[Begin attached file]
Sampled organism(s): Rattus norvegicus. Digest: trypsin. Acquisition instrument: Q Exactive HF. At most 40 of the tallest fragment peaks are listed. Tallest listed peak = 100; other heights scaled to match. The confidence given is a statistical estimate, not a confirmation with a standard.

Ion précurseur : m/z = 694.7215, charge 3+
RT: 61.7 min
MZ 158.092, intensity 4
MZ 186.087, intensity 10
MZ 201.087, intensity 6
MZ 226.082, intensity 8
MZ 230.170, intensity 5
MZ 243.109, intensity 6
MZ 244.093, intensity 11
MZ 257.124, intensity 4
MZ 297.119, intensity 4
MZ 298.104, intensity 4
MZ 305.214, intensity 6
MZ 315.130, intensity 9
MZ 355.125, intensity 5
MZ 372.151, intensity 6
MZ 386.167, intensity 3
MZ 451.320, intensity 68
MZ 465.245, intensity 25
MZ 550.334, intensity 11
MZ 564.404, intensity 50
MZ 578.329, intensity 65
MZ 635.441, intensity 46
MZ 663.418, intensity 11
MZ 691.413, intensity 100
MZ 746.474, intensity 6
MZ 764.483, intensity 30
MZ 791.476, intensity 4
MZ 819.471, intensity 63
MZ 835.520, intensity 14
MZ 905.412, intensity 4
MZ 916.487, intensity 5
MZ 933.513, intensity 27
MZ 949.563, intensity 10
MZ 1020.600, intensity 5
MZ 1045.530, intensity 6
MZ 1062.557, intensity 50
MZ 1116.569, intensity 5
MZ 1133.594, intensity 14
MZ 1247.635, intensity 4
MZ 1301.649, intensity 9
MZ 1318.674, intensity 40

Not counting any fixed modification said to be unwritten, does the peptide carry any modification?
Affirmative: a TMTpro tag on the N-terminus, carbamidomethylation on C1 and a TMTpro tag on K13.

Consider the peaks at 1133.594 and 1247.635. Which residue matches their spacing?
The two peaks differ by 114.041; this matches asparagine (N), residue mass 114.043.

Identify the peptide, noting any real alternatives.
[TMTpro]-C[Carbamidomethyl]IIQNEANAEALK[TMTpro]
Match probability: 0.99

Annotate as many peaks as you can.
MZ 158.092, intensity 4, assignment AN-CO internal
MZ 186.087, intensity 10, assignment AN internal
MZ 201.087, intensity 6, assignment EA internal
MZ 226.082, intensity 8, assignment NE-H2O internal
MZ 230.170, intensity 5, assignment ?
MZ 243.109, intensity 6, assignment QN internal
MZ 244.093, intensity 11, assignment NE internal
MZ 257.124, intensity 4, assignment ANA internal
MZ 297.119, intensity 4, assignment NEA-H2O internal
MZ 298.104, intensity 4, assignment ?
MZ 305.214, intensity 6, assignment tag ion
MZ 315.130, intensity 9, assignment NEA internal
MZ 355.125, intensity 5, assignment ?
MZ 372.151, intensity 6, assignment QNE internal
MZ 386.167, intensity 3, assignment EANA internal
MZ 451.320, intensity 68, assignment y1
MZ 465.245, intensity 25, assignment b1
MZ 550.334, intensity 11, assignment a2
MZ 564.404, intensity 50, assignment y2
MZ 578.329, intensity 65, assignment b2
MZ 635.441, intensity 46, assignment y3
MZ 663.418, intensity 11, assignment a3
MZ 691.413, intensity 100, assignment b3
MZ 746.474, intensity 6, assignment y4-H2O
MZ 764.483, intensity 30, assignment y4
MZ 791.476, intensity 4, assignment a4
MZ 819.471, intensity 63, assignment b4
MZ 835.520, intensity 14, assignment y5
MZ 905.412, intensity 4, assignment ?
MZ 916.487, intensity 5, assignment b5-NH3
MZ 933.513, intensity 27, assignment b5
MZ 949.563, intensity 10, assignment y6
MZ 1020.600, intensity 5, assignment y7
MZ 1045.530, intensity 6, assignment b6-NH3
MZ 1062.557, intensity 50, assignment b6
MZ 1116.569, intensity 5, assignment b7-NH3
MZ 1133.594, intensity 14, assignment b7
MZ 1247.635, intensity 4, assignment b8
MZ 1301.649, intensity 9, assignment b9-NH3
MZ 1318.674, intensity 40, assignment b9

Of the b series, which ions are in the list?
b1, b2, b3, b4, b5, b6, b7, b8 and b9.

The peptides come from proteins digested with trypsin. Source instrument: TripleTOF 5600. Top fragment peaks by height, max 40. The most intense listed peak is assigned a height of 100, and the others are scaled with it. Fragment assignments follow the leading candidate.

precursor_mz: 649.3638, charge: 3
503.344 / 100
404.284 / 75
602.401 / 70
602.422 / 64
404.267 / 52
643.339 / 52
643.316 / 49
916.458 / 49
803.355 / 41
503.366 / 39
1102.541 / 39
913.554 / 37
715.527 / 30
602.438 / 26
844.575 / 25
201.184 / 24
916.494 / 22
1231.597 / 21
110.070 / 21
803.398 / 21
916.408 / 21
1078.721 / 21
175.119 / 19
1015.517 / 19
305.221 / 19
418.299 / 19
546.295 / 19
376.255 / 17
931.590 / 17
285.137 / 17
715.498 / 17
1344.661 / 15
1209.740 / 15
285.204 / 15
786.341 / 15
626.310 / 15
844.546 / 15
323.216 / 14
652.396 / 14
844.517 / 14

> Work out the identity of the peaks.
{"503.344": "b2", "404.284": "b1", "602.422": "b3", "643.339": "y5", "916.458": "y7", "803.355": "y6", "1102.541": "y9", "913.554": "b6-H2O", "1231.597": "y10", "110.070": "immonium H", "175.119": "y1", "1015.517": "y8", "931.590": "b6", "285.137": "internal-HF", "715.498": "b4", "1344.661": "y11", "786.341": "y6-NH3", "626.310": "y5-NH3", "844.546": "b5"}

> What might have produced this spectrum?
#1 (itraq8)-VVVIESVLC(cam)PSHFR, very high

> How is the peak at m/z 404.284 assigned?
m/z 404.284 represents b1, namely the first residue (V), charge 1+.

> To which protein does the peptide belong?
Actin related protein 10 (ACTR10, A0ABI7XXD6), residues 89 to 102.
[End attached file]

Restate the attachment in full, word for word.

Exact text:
Sampled organism(s): Rattus norvegicus. Digest: trypsin. Acquisition instrument: Q Exactive HF. At most 40 of the tallest fragment peaks are listed. Tallest listed peak = 100; other heights scaled to match. The confidence given is a statistical estimate, not a confirmation with a standard.

Ion précurseur : m/z = 694.7215, charge 3+
RT: 61.7 min
MZ 158.092, intensity 4
MZ 186.087, intensity 10
MZ 201.087, intensity 6
MZ 226.082, intensity 8
MZ 230.170, intensity 5
MZ 243.109, intensity 6
MZ 244.093, intensity 11
MZ 257.124, intensity 4
MZ 297.119, intensity 4
MZ 298.104, intensity 4
MZ 305.214, intensity 6
MZ 315.130, intensity 9
MZ 355.125, intensity 5
MZ 372.151, intensity 6
MZ 386.167, intensity 3
MZ 451.320, intensity 68
MZ 465.245, intensity 25
MZ 550.334, intensity 11
MZ 564.404, intensity 50
MZ 578.329, intensity 65
MZ 635.441, intensity 46
MZ 663.418, intensity 11
MZ 691.413, intensity 100
MZ 746.474, intensity 6
MZ 764.483, intensity 30
MZ 791.476, intensity 4
MZ 819.471, intensity 63
MZ 835.520, intensity 14
MZ 905.412, intensity 4
MZ 916.487, intensity 5
MZ 933.513, intensity 27
MZ 949.563, intensity 10
MZ 1020.600, intensity 5
MZ 1045.530, intensity 6
MZ 1062.557, intensity 50
MZ 1116.569, intensity 5
MZ 1133.594, intensity 14
MZ 1247.635, intensity 4
MZ 1301.649, intensity 9
MZ 1318.674, intensity 40

Not counting any fixed modification said to be unwritten, does the peptide carry any modification?
Affirmative: a TMTpro tag on the N-terminus, carbamidomethylation on C1 and a TMTpro tag on K13.

Consider the peaks at 1133.594 and 1247.635. Which residue matches their spacing?
The two peaks differ by 114.041; this matches asparagine (N), residue mass 114.043.

Identify the peptide, noting any real alternatives.
[TMTpro]-C[Carbamidomethyl]IIQNEANAEALK[TMTpro]
Match probability: 0.99

Annotate as many peaks as you can.
MZ 158.092, intensity 4, assignment AN-CO internal
MZ 186.087, intensity 10, assignment AN internal
MZ 201.087, intensity 6, assignment EA internal
MZ 226.082, intensity 8, assignment NE-H2O internal
MZ 230.170, intensity 5, assignment ?
MZ 243.109, intensity 6, assignment QN internal
MZ 244.093, intensity 11, assignment NE internal
MZ 257.124, intensity 4, assignment ANA internal
MZ 297.119, intensity 4, assignment NEA-H2O internal
MZ 298.104, intensity 4, assignment ?
MZ 305.214, intensity 6, assignment tag ion
MZ 315.130, intensity 9, assignment NEA internal
MZ 355.125, intensity 5, assignment ?
MZ 372.151, intensity 6, assignment QNE internal
MZ 386.167, intensity 3, assignment EANA internal
MZ 451.320, intensity 68, assignment y1
MZ 465.245, intensity 25, assignment b1
MZ 550.334, intensity 11, assignment a2
MZ 564.404, intensity 50, assignment y2
MZ 578.329, intensity 65, assignment b2
MZ 635.441, intensity 46, assignment y3
MZ 663.418, intensity 11, assignment a3
MZ 691.413, intensity 100, assignment b3
MZ 746.474, intensity 6, assignment y4-H2O
MZ 764.483, intensity 30, assignment y4
MZ 791.476, intensity 4, assignment a4
MZ 819.471, intensity 63, assignment b4
MZ 835.520, intensity 14, assignment y5
MZ 905.412, intensity 4, assignment ?
MZ 916.487, intensity 5, assignment b5-NH3
MZ 933.513, intensity 27, assignment b5
MZ 949.563, intensity 10, assignment y6
MZ 1020.600, intensity 5, assignment y7
MZ 1045.530, intensity 6, assignment b6-NH3
MZ 1062.557, intensity 50, assignment b6
MZ 1116.569, intensity 5, assignment b7-NH3
MZ 1133.594, intensity 14, assignment b7
MZ 1247.635, intensity 4, assignment b8
MZ 1301.649, intensity 9, assignment b9-NH3
MZ 1318.674, intensity 40, assignment b9

Of the b series, which ions are in the list?
b1, b2, b3, b4, b5, b6, b7, b8 and b9.

The peptides come from proteins digested with trypsin. Source instrument: TripleTOF 5600. Top fragment peaks by height, max 40. The most intense listed peak is assigned a height of 100, and the others are scaled with it. Fragment assignments follow the leading candidate.

precursor_mz: 649.3638, charge: 3
503.344 / 100
404.284 / 75
602.401 / 70
602.422 / 64
404.267 / 52
643.339 / 52
643.316 / 49
916.458 / 49
803.355 / 41
503.366 / 39
1102.541 / 39
913.554 / 37
715.527 / 30
602.438 / 26
844.575 / 25
201.184 / 24
916.494 / 22
1231.597 / 21
110.070 / 21
803.398 / 21
916.408 / 21
1078.721 / 21
175.119 / 19
1015.517 / 19
305.221 / 19
418.299 / 19
546.295 / 19
376.255 / 17
931.590 / 17
285.137 / 17
715.498 / 17
1344.661 / 15
1209.740 / 15
285.204 / 15
786.341 / 15
626.310 / 15
844.546 / 15
323.216 / 14
652.396 / 14
844.517 / 14

> Work out the identity of the peaks.
{"503.344": "b2", "404.284": "b1", "602.422": "b3", "643.339": "y5", "916.458": "y7", "803.355": "y6", "1102.541": "y9", "913.554": "b6-H2O", "1231.597": "y10", "110.070": "immonium H", "175.119": "y1", "1015.517": "y8", "931.590": "b6", "285.137": "internal-HF", "715.498": "b4", "1344.661": "y11", "786.341": "y6-NH3", "626.310": "y5-NH3", "844.546": "b5"}

> What might have produced this spectrum?
#1 (itraq8)-VVVIESVLC(cam)PSHFR, very high

> How is the peak at m/z 404.284 assigned?
m/z 404.284 represents b1, namely the first residue (V), charge 1+.

> To which protein does the peptide belong?
Actin related protein 10 (ACTR10, A0ABI7XXD6), residues 89 to 102.